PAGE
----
BORIS Theses

BORIS Theses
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Reconstitution of pollinator-mediated speciation in Petunia through single gene mutations

Lüthi, Martina Nadine (2022). Reconstitution of pollinator-mediated speciation in Petunia through single gene mutations. (Thesis). Universität Bern, Bern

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Identifying the major genes involved in speciation processes is a key step towards understanding the molecular basis of evolution. A major component of the speciation processes is reproductive isolation, which can occur in plants through differential visitation of pollinators due to diverging pollination syndromes. In the genus Petunia multiple shifts in pollination syndromes can be observed, allowing the genetic changes underlying evolutionary shifts in pollinator attraction to be studied. Here I aimed to mimic changes in phenotypic traits occurring during the transition from hawkmoth to bee pollination in the long tube clade in Petunia. Mimicking this transition required restoration of the AN2 gene while rendering MYB-FL, ODO1 and CNL1 non-functional. Through multiple transgenic complementation approaches AN2 function was restored, although full visible color as observed in P. secreta was not achieved. Genetic modification of the MYB-FL gene in a P. axillaris background through a CRISPR/Cas9 approach rendered it non-functional, altering the floral UV phenotype from absorbent to reflective. Not only were changes in UV color observed, but visible color changed from white to light pink as well, suggesting a trade-off between the anthocyanin and flavonol branches in the flavonoid biosynthetic pathway. Pollinator assays with primary pollinators (hawkmoths) demonstrated a significant preference towards the P. axillaris wildtype compared to the myb-fl mutant lines while the opposite preference was observed for secondary pollinators (bumblebees, solitary bees). However, when presented with the choice of P. secreta vs. the myb-fl mutant, these two lines were not yet indistinguishable for bee pollinators, demonstrating the need for further phenotypic changes needed to obtain a complete P. secreta mimic. To account for these additional phenotypic changes, I also aimed to combine the altered color genes with mutated scent speciation genes ODO1 and CNL1 in a P. axillaris background. Knocking-out the ODO1 transcription factor eliminated production of major scent compounds methylbenzoate, benzaldehyde and isoeugenol/eugenol, creating a scentless mutant. Mutation of the CNL1 gene eliminated scent volatiles methylbenzoate and benzaldehyde but did not alter production of isoeugenol/eugenol compounds. Ultimately analyzing the P. secreta mimic in pollinator assays should demonstrate whether altering these few speciation genes is enough to obtain a shift in primary and secondary pollinator preference strong enough to cause reproductive isolation. This should help settle the debate about the contributions of few mutations of large effect during the process of speciation.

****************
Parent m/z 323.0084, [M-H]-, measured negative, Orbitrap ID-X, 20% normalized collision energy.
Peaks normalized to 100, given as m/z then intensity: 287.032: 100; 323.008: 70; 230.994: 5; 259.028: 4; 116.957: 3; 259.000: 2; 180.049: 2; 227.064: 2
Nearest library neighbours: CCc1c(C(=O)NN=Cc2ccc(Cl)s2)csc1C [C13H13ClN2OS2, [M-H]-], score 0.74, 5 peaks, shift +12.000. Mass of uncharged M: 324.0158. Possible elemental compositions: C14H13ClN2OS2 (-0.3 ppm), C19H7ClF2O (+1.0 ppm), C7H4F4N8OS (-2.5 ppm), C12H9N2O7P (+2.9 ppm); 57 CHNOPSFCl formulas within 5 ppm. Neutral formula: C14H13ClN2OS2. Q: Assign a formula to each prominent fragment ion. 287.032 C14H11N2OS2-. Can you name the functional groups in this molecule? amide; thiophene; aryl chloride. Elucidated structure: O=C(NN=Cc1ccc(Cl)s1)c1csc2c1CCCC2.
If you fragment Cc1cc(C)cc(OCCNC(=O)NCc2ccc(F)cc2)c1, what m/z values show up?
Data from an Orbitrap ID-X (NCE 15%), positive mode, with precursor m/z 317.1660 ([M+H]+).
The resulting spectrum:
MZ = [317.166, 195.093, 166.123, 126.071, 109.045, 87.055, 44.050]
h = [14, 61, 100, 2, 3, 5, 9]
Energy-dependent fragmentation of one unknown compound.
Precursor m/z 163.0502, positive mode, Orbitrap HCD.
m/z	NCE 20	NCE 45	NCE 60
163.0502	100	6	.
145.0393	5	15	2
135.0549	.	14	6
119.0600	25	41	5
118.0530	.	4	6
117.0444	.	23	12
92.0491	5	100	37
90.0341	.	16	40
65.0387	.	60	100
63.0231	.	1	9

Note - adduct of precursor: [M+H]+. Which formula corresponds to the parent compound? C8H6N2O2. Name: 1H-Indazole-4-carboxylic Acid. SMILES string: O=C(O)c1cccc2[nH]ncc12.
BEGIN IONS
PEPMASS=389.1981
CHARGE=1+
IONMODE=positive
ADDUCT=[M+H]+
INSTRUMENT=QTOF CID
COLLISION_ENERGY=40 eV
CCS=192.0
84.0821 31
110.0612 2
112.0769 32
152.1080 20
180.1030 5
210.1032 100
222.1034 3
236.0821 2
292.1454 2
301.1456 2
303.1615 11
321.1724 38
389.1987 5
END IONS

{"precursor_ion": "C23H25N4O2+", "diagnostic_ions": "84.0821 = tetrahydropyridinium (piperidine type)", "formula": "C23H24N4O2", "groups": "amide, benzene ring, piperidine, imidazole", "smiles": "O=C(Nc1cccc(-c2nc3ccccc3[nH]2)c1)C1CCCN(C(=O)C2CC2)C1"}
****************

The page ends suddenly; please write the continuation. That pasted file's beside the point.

Item Type: Thesis
Dissertation Type: Single
Date of Defense: 27 January 2022
Subjects: 500 Science > 580 Plants (Botany)
Institute / Center: 08 Faculty of Science > Department of Biology > Institute of Plant Sciences (IPS)
Depositing User: Hammer Igor
Date Deposited: 01 Nov 2022 11:31
Last Modified: 27 Jan 2023 23:25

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